Bone Jack by Sara Crowe
Review by M
Bone Jack is wonderful storytelling: an engaging plot, lifelike characters and absorbingly atmospheric settings and language. I had Saturday morning breakfast in bed so that I could finish it.Ash is fifteen and has outrun all the other local boys to become the ‘stag’ in the upcoming stage chase, where he must race across the hills and return uncaptured by the ‘hound boys’ who will chase him. There are lots of local myths and folklore about the stag chase, and when Ash starts to ‘see’ dark things out on the hills and in the woods, he feels threatened and can’t decide what he should do.
This debut is a compelling and atmospheric read about a teen boy who takes on something bigger and darker than just being the ‘stag’ in the local Stag Chase. Bone Jack shows great care for the living land that we inhabit and pass through.Likeable and complex characters, thrilling suspense, chilling scenes and thoughtfully intriguing subplots boost this novel. Alongside the main plot, different kinds of absent (but loving) fatherhood; conflicting loyalties between friendships and foot-and-mouth ravaged farmlands; and post-traumatic stress disorder, are all easily woven through the novel.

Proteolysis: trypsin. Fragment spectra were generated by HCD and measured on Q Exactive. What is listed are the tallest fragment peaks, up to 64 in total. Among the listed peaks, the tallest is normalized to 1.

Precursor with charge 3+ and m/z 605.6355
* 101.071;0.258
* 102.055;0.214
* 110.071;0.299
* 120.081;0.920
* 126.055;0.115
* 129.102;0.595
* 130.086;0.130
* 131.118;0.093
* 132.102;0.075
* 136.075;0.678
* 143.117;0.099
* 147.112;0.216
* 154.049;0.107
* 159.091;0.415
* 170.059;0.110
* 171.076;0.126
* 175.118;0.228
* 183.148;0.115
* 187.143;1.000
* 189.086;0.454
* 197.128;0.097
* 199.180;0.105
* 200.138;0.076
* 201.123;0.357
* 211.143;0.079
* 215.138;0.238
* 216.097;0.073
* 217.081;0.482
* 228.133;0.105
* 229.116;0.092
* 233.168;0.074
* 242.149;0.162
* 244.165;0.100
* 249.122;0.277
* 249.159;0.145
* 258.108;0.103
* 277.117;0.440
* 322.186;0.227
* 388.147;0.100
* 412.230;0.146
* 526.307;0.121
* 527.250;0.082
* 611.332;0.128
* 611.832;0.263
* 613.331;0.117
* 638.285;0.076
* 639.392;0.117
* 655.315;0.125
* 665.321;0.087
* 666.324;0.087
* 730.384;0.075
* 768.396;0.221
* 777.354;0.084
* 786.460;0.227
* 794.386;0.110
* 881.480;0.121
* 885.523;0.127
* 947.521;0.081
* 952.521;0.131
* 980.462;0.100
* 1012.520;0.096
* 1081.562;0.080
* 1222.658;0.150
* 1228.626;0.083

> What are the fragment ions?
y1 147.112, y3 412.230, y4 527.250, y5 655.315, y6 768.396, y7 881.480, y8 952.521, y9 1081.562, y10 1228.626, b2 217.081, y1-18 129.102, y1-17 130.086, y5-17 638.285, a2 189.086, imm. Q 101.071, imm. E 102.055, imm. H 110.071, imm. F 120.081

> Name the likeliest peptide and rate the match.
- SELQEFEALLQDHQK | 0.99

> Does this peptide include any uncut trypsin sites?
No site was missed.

Genrewise, Bone Jack is light fantasy or perhaps magical realism, where the story takes place in a real, recognisable world but the characters can’t figure out if they’re ‘seeing things’ or not. If you’ve read Patrick Ness’ A Monster Calls, it’s a similar mix to that novel (but the stories are not alike at all).The publisher’s age guidance for this novel is 12+. I suspect slightly younger readers, who’re emotionally mature enough to deal with questions about the taking of life, may enjoy this novel too.
As a debut, Bone Jack has set the bar high for Sara Crowe’s second novel.
Publication details: Andersen Press, April 2014, London, paperback.This copy: review copy from the publisher